BEING LEFT ALONE is what many oyster farmers want most. Head down, work hard: That's the way they like to do it. Because when they look up, not everyone can agree on what's in front of them.
Practically all of them will admit they think their way of doing things is best, and they quickly disagree on everything from the direction the industry should take to the way an oyster should be grown.
Though several associations are meant to deal with local and regional issues in the business, there is no state oyster commission like there is for other high-profile Washington crops, such as the apple. Some have tried to unite the farmers under an agricultural commission in the name of marketing, but the farmers have resisted.
Bill Dewey, of the regional association, said that, like anything, you have a few doing the work for many.
"They just go about their business and hope the issues don't come back to bite them," he says, adding that fewer than a dozen of the hundreds of farmers in Willapa have more than 25 employees. "When you're just getting by, you've got to pay attention to No. 1."
And though growers don't like the idea of a commission, many feel their oyster could use the PR.
Though the bay's fruits enjoy a fine reputation in water-quality circles, the average consumer won't necessarily know that the oyster they're eating came from Willapa. The current trend is to focus more on the species, such as Pacific, Olympia or Kumamoto, than on its origin.
But Taylor says he is beginning to see a shift as oyster bars strive to feature a more specialized product.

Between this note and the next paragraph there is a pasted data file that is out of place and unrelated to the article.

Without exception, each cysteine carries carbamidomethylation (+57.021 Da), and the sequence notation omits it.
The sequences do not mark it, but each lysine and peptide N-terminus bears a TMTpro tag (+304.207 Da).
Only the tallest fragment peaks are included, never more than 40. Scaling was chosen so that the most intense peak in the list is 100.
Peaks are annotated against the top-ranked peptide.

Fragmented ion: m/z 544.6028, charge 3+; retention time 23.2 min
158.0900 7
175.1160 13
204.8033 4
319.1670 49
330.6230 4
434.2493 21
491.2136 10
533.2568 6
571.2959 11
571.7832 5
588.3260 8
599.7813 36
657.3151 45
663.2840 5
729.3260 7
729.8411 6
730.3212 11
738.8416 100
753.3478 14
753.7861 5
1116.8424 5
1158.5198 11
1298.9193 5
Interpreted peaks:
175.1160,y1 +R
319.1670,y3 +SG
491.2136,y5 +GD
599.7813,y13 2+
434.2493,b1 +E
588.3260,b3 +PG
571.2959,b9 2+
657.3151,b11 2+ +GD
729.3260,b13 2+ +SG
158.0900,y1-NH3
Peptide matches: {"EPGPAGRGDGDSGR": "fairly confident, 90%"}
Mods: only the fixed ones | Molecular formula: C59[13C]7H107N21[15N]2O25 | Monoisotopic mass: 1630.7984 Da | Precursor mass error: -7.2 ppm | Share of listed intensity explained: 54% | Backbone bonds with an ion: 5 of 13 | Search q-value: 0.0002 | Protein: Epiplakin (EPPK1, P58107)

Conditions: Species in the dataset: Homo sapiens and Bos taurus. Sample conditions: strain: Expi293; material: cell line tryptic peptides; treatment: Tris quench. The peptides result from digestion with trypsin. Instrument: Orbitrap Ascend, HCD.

"It's kind of like your wines," he says. "You have your species of grape but you also have the region, and you're starting to see more of that regional aspect with oysters."
That's the kind of thinking Dan Driscoll can get behind.
Though the Long Beach peninsula is still home to many farms, Driscoll is the last oysterman in Oysterville, once the hub of industry activity in that first and foolish boom. Now, it's a nearly-deserted, one-street town near the tip of the peninsula, given over to preservation efforts and summer homes. "I feel compelled to be here," Driscoll says. "I think it would be really sad for a town called Oysterville not to have any oyster farmers in it."
His cannery, nearly 80 years old, is a preservation-in-process perched on the edge of the bay, half slumped over with age, half lovingly restored. He lives alone in a modest house a hundred yards away. "Sitting up here is like watching the world breathe," he says from his kitchen window overlooking the bay. He'll go back out to the beds tomorrow night, rustle up whatever high-school kids are looking for work, pick another grip of oysters to sell in the shell. And when he's done, he'll head back up to his house, maybe have a cocoa and Crown Royale and wait for his industry to settle into its latest self, watching the world breathe from his kitchen window.
Copyright © 2005 The Seattle Times Company
Winter 2013 | Etude: A Literary Nonfiction Journal
The Way of the Mountain Man
By Lisa Heyamoto
It’s dawn. George Passon pushes aside the buffalo hide that has kept him warm through the cold mountain night. He dresses swiftly, donning a loincloth and the buckskin leggings he has tanned to a velvety nap before unhooking his Native American war shirt from the soot-stained teepee wall. He pulls it over his head, pausing to admire the beading and fringe.